Thank you for using the timer - this advanced tool can estimate your performance and suggest more practice questions. We have subscribed you to Daily Prep Questions via email.

Customized for You

we will pick new questions that match your level based on your Timer History

Track Your Progress

every week, we’ll send you an estimated GMAT score based on your performance

Practice Pays

we will pick new questions that match your level based on your Timer History

Not interested in getting valuable practice questions and articles delivered to your email? No problem, unsubscribe here.

It appears that you are browsing the GMAT Club forum unregistered!

Signing up is free, quick, and confidential.
Join other 350,000 members and get the full benefits of GMAT Club

Registration gives you:

Tests

Take 11 tests and quizzes from GMAT Club and leading GMAT prep companies such as Manhattan GMAT,
Knewton, and others. All are free for GMAT Club members.

Applicant Stats

View detailed applicant stats such as GPA, GMAT score, work experience, location, application
status, and more

Books/Downloads

Download thousands of study notes,
question collections, GMAT Club’s
Grammar and Math books.
All are free!

Thank you for using the timer!
We noticed you are actually not timing your practice. Click the START button first next time you use the timer.
There are many benefits to timing your practice, including:

If m is divisible by 3, how many prime factors does m have?

1) \(\frac{m}{3}\) is divisible by 3

2) \(\frac{m}{3}\) has two different prime factors

If m is divisible by 3, how many prime factors does m have?

(1) \(\frac{m}{3}\) is divisible by 3 --> \(\frac{m}{3}=3k\) --> \(m=3^2*k\) --> \(m\) has at least one prime 3, but it can have more than one, in case \(k\) has some number of other primes. Not sufficient

2) \(\frac{m}{3}\) has two different prime factors --> first of all 3 is a factor of \(m\), so 3 is one of the primes of \(m\) for sure.

Now, if power of 3 in \(m\) is more than or equal to 2 then \(m\) will have have only two prime factors: 3 and one other, example: \(m=18\), (as in \(\frac{m}{3}\) one 3 will be reduced, at least one more 3 will be left, plus one other, to make the # of different factors of \(\frac{m}{3}\) equal to two. Thus \(m\) will have 3 and some other prime as a prime factors).

But if \(m\) has 3 in power of one then \(m\) will have 3 prime factors: 3 and two others, example \(m=30\) (one 3 will be reduced in \(m\) and \(\frac{m}{3}\) will have some other two prime factors, which naturally will be the primes of \(m\) as well). Not sufficient.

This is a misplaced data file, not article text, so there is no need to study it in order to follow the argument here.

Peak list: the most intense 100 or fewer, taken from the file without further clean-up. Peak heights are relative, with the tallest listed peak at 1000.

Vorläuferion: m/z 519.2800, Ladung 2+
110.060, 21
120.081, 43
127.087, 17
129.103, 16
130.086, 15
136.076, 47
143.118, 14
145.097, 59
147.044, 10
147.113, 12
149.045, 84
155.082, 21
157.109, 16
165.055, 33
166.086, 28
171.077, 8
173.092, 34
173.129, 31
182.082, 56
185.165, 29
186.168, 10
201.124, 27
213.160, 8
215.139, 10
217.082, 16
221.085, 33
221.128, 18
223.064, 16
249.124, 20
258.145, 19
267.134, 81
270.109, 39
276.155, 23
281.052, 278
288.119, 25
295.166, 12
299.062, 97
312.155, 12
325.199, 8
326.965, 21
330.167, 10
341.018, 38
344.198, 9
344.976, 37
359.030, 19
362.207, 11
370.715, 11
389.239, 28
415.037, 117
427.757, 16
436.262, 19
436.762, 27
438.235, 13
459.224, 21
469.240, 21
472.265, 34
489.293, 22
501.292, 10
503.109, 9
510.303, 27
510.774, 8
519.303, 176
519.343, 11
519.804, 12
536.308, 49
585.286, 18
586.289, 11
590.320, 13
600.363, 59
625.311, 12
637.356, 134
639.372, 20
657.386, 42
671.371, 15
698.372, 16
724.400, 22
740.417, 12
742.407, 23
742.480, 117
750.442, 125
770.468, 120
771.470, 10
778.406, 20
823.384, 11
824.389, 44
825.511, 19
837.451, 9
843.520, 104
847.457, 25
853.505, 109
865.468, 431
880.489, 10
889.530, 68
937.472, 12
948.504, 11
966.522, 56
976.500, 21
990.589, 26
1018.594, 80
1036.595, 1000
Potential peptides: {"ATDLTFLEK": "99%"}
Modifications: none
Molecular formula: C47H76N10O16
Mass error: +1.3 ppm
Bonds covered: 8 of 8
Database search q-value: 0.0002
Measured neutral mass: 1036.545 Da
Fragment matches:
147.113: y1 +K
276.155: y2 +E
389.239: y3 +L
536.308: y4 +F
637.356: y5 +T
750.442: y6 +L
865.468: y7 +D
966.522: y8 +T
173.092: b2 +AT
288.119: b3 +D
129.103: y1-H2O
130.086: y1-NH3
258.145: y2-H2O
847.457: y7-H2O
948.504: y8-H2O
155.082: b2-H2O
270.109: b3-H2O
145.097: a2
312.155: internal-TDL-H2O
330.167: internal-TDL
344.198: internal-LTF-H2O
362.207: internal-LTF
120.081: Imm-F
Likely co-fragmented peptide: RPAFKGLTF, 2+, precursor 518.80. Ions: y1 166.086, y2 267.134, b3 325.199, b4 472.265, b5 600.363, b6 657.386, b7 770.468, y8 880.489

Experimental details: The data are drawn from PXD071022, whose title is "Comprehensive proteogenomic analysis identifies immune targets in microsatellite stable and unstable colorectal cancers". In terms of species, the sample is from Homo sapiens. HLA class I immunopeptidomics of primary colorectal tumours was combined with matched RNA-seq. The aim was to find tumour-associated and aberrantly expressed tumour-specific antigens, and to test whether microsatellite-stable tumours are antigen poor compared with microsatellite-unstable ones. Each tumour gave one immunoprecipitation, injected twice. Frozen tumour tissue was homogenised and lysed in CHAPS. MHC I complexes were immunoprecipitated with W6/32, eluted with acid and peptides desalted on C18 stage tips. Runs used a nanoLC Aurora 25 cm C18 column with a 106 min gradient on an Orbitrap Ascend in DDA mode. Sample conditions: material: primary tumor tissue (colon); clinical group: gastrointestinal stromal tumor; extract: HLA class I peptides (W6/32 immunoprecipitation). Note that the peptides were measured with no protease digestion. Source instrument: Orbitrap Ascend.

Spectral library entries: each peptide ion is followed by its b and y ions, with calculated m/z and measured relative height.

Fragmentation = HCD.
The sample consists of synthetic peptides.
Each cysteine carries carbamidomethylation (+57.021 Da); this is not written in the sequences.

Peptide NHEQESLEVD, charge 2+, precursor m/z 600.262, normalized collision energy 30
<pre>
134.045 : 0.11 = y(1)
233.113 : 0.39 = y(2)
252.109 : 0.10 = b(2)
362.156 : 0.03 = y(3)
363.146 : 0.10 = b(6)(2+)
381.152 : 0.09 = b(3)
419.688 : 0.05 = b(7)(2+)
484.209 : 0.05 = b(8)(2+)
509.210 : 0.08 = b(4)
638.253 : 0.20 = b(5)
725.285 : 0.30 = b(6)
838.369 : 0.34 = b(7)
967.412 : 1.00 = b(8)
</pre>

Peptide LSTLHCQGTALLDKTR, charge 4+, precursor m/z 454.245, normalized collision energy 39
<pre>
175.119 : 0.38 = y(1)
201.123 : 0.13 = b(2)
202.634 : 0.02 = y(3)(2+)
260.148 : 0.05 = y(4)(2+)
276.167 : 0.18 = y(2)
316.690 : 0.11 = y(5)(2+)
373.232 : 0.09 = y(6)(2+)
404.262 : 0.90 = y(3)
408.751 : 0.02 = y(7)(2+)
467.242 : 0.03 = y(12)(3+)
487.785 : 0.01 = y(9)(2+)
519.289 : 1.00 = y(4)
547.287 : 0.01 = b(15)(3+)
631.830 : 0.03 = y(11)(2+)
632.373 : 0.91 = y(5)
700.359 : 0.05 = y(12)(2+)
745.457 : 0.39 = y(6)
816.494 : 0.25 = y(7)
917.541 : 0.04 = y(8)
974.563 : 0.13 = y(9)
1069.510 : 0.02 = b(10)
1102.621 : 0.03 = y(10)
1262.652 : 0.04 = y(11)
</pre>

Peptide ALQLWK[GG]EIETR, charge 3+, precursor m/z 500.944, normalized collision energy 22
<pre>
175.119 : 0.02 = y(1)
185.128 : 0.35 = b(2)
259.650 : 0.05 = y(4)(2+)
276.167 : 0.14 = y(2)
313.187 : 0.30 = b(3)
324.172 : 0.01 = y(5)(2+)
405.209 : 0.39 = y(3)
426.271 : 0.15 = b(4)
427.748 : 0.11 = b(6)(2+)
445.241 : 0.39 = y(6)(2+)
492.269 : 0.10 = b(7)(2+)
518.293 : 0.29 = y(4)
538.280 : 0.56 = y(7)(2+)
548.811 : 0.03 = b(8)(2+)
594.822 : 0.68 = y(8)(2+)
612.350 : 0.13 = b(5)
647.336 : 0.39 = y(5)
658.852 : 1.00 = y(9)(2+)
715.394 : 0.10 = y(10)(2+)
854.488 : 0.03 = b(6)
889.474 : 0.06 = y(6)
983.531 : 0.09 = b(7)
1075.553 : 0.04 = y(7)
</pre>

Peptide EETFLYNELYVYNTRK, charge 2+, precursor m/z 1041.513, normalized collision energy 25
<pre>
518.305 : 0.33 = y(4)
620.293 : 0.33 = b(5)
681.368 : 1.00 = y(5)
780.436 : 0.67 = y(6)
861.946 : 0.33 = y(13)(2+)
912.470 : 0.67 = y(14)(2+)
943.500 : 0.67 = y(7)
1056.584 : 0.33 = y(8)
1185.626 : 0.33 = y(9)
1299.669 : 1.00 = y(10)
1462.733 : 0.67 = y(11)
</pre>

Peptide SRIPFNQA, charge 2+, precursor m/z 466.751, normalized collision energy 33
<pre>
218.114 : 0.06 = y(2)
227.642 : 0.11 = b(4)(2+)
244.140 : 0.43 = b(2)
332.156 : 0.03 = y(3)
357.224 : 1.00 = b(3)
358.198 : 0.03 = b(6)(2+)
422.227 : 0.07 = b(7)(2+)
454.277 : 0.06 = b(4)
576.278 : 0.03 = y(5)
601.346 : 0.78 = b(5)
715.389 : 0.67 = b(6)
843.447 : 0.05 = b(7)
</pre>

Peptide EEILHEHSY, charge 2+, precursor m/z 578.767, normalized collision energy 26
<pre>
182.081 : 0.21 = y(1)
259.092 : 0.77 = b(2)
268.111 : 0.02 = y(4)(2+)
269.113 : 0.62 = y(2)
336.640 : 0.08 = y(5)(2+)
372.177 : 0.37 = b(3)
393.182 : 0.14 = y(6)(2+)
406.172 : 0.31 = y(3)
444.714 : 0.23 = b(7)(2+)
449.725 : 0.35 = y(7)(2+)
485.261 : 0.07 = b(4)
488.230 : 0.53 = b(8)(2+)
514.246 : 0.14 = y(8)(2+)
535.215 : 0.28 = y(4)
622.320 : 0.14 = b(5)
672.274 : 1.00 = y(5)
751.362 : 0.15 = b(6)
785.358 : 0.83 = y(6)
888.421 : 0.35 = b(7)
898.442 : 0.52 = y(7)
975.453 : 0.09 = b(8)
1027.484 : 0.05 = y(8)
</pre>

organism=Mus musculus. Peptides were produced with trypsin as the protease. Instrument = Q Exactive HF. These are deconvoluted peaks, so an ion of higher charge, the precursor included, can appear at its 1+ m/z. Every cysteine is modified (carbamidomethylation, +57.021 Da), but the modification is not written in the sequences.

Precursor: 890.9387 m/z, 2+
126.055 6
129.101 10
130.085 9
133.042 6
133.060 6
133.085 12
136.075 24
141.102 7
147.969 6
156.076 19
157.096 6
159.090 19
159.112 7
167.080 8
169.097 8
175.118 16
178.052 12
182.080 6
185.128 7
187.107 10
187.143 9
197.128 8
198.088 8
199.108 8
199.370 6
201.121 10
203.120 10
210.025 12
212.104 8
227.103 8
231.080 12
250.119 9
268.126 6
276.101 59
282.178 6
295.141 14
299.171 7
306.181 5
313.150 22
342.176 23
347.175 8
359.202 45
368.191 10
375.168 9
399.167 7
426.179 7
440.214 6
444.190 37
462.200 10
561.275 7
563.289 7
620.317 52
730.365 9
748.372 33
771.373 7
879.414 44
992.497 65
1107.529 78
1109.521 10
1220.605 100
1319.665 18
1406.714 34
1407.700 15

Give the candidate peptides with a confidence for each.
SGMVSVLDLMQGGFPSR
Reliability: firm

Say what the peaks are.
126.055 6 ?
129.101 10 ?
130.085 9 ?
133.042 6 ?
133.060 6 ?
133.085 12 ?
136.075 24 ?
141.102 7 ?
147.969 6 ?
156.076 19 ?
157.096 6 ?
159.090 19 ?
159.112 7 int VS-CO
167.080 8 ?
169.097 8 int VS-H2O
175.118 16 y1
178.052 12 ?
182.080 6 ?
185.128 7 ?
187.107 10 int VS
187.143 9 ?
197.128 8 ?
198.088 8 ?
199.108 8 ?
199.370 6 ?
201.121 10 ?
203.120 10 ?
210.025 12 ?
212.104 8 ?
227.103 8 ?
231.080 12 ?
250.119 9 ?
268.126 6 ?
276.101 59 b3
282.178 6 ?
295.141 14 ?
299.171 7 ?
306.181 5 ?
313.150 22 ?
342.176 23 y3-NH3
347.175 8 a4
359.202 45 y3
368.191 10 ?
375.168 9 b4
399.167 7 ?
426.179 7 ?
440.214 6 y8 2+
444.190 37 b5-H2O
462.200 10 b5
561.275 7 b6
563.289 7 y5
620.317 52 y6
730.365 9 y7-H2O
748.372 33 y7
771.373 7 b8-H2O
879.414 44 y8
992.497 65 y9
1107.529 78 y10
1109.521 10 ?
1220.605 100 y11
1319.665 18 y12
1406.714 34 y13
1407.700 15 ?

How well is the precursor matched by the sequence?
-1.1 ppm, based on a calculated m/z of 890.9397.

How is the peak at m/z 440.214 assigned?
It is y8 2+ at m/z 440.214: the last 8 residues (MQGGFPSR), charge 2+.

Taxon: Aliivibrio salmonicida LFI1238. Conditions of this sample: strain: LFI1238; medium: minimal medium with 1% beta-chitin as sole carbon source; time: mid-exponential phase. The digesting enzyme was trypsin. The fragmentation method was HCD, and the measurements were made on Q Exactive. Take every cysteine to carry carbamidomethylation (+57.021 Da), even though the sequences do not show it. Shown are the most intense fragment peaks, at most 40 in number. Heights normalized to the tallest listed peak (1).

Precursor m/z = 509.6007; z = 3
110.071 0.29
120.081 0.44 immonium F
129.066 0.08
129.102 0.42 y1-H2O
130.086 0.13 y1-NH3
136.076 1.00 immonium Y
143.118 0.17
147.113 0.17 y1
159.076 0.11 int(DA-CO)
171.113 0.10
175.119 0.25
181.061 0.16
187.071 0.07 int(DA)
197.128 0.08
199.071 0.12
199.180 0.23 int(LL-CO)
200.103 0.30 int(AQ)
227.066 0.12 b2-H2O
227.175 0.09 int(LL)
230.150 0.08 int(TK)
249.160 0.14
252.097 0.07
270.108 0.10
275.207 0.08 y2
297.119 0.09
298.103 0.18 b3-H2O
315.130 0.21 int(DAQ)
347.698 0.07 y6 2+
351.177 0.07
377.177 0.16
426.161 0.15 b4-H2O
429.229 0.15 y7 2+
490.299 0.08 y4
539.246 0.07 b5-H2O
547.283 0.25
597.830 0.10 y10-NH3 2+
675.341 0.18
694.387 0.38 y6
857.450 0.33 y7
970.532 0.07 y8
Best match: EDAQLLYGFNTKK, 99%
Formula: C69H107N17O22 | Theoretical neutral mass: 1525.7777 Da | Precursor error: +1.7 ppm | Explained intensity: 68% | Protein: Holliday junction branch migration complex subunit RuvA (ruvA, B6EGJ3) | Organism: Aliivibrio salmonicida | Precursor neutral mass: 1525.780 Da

(1)+(2) From (1) \(3^2\) is a factor of \(m\), thus from (2) \(m\) has only two distinct prime factors: 3 and one other. Sufficient.

Just one thought bunuel..... The question asks for "how many prime factors". It does not ask for "how many DIFFERENT prime factors". If combined the statements tell us that \(3^2\) is a prime factor and there is a different prime factor as well, we still do not know how many times that "different" prime factor repeats. So my question is, when the question ask for number of prime factors, does it mean we should be looking at "different" prime factors or should we count the different factors each time they are repeated as well.. _________________

"Nowadays, people know the price of everything, and the value of nothing."Oscar Wilde

Just one thought bunuel..... The question asks for "how many prime factors". It does not ask for "how many DIFFERENT prime factors". If combined the statements tell us that \(3^2\) is a prime factor and there is a different prime factor as well, we still do not know how many times that "different" prime factor repeats. So my question is, when the question ask for number of prime factors, does it mean we should be looking at "different" prime factors or should we count the different factors each time they are repeated as well..

Well, the real GMAT question will ask about "distinct primes", to avoid such technicalities, though we can say that it's implied here. _________________

Re: If m is divisible by 3, how many prime factors does m have? [#permalink]
25 Mar 2013, 19:52

Hi Bunuel,